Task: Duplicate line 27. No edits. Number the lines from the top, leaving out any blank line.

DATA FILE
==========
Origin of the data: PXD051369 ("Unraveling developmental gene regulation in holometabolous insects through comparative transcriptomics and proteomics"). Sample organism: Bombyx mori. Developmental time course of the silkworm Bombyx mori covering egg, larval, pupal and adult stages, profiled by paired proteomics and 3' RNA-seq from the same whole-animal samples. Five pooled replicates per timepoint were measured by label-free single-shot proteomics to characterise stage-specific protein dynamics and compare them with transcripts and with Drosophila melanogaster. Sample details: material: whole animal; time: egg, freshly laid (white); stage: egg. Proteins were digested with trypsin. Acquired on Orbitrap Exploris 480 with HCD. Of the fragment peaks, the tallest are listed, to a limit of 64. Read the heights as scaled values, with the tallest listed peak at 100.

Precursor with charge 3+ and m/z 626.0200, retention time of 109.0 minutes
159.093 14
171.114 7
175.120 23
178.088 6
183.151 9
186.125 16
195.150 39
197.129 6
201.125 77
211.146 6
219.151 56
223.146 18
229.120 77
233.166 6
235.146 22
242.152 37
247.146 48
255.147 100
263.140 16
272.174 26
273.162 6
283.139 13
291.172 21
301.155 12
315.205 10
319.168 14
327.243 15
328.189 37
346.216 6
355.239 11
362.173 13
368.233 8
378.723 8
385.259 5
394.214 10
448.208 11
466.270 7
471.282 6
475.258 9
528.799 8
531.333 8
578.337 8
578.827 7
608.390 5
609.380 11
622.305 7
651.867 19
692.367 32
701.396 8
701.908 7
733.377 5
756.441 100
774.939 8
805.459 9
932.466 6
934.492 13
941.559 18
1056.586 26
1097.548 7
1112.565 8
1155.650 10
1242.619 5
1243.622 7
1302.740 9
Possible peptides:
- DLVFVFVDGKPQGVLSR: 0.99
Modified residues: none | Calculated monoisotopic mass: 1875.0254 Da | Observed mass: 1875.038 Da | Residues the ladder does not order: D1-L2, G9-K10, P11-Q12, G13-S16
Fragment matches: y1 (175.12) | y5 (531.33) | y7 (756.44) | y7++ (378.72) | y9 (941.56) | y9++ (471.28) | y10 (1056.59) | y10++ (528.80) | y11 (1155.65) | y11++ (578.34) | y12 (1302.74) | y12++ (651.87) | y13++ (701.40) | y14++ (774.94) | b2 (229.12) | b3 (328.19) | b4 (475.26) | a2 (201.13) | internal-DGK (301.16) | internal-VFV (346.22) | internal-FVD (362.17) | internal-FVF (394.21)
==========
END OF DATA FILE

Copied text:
315.205 10